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In harmony with nature

In harmony with nature

Our planet, which is about four thousand five hundred and forty million years old and is home to biodiversity, including all of humanity, has not always been as we know it today. This Earth of ours, a blue dot in the vastness of cosmic space, is the result of a long and complex evolution, and man is the smallest fruit of that same evolution, in an enormous chain of mutual relationships that combine rocks, soil, and water. Air and living organisms. Therefore, it is in the interest of citizens in general, as conscious beings within nature, to know it better, in order to better evaluate the problems that arise in their relationship with the natural environment.

In the evolution of matter, according to Teilhard de Chardin (1881-1955), the degree of complexity it assumed has increased since the beginning of the time of our universe, that is, in thirteen thousand eight hundred million (13,800,000) years of its existence. From primitive subatomic particles we moved to atoms, and only later, to molecules that became increasingly complex. From here, evolution moved towards the most primitive cells that appeared on Earth more than three thousand eight hundred million years ago (3,800,000,000 years ago), and it is believed that through a non-vital series of stages they gradually became more detailed, where trial, error and error. The success or failure of the solutions found, i.e. the series composite products, was in favor of the magnitude of time, on the order of 75% or more of the age of the universe. From primitive unicellular organisms to the first multicellular organisms, which appeared seven to eight hundred million years ago, only about 20% were consumed in the same time. So, just over 5% remains, so that we can, in a new series of complexity, always increasing and at an increasingly accelerating pace, pass from primitive invertebrates to humans. Since we appeared in nature about 2.3 to 2.5 million years ago, as… Homo habilisAs we represent the latest step on the evolutionary ladder, to this day, it has been a step that does not exceed 0.0001% of the universal time of creation.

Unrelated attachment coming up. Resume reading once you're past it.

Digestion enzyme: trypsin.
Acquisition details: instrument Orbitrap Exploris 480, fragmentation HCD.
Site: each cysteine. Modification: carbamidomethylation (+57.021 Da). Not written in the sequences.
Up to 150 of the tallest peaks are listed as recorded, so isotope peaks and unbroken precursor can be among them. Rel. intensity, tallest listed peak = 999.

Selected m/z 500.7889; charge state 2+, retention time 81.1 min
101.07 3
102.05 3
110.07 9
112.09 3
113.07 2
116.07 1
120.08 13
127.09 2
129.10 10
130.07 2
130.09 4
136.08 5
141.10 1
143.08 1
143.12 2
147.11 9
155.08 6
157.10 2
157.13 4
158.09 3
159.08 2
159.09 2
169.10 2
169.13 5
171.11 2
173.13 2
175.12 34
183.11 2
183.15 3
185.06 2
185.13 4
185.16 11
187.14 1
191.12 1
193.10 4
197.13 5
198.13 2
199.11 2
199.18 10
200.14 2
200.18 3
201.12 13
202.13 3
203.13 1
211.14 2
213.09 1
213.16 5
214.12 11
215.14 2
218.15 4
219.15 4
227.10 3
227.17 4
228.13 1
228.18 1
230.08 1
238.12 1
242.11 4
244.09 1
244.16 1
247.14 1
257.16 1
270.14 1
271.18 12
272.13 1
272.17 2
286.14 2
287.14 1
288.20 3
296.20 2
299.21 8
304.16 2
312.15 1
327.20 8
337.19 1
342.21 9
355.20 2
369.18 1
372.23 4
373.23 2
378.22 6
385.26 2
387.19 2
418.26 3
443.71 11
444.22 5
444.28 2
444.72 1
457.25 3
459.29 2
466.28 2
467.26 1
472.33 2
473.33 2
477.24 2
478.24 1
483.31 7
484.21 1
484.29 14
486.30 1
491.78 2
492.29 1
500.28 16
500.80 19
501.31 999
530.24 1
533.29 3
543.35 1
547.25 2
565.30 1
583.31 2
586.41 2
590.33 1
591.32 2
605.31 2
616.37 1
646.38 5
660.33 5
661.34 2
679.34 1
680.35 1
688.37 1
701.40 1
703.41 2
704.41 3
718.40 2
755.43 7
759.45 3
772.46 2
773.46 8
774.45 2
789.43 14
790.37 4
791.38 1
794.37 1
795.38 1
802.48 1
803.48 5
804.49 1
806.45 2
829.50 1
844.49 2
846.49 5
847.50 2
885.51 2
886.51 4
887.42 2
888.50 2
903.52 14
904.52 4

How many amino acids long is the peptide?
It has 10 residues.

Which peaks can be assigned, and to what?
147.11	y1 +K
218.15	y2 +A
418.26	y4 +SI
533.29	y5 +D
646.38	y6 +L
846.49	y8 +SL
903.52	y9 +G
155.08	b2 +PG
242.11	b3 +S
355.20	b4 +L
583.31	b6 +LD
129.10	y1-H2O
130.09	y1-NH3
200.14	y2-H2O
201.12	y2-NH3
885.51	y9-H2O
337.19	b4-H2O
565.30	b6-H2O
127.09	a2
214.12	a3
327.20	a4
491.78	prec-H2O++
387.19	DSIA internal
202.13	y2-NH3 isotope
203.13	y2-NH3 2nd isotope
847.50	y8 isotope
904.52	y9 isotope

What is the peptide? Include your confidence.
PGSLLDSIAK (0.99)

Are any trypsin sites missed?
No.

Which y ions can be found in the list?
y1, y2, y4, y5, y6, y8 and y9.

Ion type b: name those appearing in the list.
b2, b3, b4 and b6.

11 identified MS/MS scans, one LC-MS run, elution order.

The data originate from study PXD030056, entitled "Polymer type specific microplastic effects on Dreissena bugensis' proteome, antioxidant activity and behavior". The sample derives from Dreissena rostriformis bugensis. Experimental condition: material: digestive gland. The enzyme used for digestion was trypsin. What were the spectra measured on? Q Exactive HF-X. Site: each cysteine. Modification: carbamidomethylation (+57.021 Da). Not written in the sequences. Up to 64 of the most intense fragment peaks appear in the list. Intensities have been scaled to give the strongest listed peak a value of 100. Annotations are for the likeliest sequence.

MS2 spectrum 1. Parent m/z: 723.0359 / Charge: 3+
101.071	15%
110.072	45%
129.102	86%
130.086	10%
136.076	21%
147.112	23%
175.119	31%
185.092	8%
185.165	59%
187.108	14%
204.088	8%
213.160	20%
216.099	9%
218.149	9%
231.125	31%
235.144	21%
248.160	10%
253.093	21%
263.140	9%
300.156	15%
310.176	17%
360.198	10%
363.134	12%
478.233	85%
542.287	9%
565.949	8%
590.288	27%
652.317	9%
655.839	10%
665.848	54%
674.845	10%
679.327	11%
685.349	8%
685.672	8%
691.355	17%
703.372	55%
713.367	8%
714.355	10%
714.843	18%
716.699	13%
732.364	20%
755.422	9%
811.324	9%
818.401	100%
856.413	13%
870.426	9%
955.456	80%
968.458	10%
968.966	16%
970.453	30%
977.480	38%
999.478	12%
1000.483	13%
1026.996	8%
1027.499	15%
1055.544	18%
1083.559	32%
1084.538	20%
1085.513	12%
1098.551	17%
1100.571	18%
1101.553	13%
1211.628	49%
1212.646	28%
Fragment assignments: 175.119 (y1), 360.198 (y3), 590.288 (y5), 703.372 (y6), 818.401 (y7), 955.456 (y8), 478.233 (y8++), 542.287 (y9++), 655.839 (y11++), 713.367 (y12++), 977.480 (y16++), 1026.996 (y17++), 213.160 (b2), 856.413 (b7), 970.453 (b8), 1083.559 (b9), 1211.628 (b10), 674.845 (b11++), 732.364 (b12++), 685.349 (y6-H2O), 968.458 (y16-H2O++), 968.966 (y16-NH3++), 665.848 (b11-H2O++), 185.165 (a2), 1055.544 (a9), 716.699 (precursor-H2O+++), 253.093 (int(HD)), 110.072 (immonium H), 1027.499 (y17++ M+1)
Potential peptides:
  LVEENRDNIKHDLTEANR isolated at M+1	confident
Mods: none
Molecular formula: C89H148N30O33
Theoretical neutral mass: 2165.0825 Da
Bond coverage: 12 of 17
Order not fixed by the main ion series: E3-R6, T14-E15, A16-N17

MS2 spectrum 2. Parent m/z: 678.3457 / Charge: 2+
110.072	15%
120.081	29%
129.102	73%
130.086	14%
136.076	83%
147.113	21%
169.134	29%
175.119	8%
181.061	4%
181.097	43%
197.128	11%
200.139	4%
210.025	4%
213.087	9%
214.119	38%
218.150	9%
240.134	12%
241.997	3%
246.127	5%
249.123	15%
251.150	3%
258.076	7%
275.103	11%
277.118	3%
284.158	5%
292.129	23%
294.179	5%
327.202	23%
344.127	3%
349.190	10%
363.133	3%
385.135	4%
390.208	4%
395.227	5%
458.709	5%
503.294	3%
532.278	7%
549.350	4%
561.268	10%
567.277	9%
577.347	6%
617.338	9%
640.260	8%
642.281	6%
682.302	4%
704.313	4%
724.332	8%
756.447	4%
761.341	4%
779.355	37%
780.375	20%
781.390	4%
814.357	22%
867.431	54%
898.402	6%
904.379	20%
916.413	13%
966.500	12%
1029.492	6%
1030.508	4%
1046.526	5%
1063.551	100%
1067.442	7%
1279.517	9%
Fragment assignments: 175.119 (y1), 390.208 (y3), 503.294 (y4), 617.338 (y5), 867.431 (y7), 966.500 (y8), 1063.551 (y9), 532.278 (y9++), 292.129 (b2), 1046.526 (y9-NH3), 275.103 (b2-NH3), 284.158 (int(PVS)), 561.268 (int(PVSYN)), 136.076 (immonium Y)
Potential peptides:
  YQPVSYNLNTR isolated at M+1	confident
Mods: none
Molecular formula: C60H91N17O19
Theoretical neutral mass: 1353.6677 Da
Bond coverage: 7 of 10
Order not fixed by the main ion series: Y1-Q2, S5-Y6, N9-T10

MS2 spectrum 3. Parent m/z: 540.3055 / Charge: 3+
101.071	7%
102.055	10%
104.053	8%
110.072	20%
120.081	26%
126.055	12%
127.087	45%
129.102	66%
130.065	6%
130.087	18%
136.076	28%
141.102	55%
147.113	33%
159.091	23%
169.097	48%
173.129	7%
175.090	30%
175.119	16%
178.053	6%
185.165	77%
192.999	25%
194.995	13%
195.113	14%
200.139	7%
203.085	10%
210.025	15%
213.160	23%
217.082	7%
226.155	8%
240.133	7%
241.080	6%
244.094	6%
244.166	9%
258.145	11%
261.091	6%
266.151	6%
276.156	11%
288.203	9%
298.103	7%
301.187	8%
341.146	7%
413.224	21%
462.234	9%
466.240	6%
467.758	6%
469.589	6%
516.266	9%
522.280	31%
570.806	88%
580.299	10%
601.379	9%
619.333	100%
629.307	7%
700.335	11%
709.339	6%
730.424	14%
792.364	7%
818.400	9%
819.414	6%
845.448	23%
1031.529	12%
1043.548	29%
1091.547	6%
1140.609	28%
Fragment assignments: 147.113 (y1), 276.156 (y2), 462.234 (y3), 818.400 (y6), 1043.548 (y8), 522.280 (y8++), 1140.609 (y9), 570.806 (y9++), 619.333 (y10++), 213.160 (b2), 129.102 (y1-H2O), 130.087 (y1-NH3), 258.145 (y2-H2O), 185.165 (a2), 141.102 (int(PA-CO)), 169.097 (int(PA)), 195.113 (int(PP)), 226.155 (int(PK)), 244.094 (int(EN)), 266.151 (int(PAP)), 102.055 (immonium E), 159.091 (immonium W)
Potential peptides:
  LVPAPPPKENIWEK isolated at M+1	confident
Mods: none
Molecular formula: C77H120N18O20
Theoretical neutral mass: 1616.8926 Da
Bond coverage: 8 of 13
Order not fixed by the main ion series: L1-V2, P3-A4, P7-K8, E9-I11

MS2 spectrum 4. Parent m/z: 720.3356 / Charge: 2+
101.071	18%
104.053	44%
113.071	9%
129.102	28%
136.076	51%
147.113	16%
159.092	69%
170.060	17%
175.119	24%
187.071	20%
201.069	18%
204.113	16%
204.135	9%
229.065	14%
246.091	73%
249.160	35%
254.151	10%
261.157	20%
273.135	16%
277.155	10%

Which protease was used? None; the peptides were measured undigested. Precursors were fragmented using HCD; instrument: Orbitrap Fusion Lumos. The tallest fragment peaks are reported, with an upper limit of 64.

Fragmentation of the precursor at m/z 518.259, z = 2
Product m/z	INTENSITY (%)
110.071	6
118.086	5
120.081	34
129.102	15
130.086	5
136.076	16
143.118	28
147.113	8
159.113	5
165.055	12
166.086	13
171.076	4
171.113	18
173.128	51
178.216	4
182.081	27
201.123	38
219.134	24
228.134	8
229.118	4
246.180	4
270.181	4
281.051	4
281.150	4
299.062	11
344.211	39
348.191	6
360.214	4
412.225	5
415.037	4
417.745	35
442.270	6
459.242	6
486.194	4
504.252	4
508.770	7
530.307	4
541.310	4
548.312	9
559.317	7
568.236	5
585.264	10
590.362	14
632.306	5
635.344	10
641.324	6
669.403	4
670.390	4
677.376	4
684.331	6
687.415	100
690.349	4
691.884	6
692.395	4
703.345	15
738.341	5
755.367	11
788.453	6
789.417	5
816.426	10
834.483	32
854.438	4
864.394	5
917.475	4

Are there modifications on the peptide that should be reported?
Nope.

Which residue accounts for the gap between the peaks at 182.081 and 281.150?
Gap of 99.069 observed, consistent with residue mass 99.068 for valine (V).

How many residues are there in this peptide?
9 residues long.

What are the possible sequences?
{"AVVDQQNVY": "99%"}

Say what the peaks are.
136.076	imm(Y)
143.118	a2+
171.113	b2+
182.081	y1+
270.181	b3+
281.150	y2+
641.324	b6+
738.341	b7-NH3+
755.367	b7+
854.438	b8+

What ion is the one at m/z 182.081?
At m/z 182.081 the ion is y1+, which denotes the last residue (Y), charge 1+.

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Given the eternity that our planet still has to complete, estimated at five to six billion years, human existence in nature is still very short and insignificant on the scale of biological evolution, and therefore error-prone, as it has been. to countless species in the course of this same development.